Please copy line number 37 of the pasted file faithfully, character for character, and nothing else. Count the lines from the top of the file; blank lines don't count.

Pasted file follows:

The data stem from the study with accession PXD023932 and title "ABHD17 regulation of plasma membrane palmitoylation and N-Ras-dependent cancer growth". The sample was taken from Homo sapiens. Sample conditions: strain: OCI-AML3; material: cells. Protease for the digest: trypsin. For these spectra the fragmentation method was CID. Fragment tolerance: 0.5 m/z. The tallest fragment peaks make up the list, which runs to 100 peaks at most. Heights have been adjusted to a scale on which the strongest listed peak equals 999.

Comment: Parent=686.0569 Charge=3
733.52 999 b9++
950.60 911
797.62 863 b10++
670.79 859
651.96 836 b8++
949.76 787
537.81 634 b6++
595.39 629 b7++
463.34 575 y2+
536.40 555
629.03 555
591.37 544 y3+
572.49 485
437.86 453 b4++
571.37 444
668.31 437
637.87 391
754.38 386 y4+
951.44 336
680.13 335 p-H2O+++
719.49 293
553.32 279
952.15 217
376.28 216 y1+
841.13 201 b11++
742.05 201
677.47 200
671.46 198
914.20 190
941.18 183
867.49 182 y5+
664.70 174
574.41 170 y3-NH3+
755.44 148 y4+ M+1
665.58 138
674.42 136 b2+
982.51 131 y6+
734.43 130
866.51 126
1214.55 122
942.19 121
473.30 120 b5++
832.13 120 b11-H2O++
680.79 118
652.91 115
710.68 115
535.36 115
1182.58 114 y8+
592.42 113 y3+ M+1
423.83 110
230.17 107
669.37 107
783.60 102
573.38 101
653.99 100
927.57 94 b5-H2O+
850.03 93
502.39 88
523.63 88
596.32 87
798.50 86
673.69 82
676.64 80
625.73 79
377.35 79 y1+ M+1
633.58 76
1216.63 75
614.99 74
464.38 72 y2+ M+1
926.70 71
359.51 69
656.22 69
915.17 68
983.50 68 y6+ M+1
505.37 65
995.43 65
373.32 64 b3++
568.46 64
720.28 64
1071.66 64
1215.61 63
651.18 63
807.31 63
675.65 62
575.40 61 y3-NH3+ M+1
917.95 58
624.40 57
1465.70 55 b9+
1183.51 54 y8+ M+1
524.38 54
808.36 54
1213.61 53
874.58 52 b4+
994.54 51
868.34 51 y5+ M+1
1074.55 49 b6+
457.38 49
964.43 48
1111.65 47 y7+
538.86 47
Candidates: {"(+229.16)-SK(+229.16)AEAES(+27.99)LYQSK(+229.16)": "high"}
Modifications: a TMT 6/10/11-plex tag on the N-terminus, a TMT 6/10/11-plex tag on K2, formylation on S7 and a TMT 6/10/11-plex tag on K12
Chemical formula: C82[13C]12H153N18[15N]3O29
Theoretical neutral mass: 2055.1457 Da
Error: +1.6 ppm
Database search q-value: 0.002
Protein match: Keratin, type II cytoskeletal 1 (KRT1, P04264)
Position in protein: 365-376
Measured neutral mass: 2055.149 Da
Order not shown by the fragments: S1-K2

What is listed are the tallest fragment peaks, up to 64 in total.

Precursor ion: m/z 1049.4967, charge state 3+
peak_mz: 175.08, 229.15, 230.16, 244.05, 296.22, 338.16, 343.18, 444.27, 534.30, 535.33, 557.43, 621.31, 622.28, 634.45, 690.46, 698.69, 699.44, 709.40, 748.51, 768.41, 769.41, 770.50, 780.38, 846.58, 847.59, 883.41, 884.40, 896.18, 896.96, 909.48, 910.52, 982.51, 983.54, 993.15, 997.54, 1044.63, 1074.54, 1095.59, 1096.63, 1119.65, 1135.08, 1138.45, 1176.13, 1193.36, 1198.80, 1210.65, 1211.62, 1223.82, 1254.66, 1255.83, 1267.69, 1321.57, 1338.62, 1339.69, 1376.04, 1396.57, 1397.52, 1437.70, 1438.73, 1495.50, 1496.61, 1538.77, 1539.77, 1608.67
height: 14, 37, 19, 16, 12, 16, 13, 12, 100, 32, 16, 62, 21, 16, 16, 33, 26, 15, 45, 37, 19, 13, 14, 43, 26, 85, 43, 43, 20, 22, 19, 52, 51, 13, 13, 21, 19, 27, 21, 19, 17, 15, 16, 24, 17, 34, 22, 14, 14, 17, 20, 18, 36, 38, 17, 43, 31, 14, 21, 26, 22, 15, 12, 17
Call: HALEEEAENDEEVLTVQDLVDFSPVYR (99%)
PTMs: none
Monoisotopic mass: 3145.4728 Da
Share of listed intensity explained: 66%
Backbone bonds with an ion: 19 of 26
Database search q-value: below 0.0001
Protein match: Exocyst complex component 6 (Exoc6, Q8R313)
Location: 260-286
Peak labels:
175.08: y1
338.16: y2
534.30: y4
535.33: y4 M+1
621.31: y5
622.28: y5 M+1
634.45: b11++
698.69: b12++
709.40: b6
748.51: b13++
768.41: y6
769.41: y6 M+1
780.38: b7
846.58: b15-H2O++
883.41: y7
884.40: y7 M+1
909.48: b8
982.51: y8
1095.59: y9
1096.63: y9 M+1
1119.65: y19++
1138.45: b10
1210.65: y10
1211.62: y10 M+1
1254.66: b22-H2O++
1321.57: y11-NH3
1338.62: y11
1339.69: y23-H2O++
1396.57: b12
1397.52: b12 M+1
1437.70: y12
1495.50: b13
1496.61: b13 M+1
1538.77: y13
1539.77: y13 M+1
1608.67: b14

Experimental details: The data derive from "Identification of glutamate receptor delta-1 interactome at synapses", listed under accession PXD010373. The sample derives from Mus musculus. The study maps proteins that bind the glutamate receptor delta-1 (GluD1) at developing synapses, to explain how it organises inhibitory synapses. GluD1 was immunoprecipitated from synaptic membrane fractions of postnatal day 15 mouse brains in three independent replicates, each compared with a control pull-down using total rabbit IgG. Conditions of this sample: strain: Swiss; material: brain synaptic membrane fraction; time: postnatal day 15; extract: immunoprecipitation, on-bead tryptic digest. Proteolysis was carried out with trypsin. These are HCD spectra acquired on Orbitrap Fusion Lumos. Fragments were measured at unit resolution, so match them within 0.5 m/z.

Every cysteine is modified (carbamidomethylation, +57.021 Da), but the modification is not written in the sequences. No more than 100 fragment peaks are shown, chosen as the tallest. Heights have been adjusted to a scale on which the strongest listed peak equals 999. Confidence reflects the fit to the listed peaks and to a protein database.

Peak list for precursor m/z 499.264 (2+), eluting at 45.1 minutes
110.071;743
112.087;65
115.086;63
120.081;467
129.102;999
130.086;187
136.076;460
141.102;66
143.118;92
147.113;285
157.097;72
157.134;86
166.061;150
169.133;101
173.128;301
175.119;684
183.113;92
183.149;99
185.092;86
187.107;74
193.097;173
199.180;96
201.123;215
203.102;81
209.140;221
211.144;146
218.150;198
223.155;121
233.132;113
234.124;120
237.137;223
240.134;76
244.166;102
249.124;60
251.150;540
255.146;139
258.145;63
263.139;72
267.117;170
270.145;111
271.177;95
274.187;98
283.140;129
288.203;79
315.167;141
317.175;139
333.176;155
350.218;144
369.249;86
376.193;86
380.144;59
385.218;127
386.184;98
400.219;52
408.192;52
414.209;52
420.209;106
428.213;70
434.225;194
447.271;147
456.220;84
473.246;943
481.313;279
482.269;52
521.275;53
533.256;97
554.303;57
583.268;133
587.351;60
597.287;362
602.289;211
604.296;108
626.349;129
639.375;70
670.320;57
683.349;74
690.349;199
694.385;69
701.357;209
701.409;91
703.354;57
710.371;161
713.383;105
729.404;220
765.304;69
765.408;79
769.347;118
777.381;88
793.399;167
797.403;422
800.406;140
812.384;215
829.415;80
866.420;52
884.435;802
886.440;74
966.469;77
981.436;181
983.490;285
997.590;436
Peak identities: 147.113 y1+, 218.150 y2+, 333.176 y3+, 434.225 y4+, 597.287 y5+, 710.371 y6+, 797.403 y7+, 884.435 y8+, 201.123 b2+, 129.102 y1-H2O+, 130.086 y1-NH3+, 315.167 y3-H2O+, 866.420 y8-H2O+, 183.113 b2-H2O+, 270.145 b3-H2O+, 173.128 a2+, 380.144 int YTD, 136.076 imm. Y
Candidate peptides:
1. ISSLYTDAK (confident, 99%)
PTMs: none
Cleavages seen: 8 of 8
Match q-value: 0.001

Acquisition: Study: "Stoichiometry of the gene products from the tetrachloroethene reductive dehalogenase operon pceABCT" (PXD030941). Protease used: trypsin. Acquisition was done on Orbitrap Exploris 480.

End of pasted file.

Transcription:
665.58 138